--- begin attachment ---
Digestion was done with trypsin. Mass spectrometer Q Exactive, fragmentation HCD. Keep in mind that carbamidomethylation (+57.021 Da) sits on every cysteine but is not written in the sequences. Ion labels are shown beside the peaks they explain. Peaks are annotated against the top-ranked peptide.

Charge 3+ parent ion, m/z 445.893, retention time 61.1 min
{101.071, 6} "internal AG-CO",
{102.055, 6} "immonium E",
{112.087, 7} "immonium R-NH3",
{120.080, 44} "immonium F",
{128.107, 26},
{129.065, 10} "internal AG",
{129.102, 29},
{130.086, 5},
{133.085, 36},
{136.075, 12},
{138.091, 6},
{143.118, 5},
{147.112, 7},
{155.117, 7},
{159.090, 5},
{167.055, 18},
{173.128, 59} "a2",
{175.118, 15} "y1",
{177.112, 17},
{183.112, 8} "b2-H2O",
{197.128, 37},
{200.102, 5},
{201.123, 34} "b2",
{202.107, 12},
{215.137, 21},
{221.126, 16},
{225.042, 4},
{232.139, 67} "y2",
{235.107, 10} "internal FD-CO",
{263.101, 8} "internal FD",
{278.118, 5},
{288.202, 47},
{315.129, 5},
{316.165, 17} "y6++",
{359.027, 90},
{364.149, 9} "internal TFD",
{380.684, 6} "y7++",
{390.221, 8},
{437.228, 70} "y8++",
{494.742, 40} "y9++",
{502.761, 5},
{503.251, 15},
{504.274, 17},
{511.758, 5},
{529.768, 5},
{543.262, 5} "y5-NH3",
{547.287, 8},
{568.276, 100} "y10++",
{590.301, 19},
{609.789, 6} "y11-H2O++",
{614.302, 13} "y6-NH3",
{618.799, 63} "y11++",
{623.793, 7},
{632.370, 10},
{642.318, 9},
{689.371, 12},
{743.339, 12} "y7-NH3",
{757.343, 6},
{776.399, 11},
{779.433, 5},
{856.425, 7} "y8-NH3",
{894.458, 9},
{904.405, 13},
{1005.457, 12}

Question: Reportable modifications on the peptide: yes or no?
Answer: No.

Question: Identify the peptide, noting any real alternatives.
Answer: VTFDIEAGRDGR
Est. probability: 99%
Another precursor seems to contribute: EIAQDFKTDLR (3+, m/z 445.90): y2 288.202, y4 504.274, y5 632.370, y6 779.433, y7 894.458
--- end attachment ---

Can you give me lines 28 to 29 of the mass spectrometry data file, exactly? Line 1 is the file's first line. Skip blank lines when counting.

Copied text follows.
{221.126, 16},
{225.042, 4},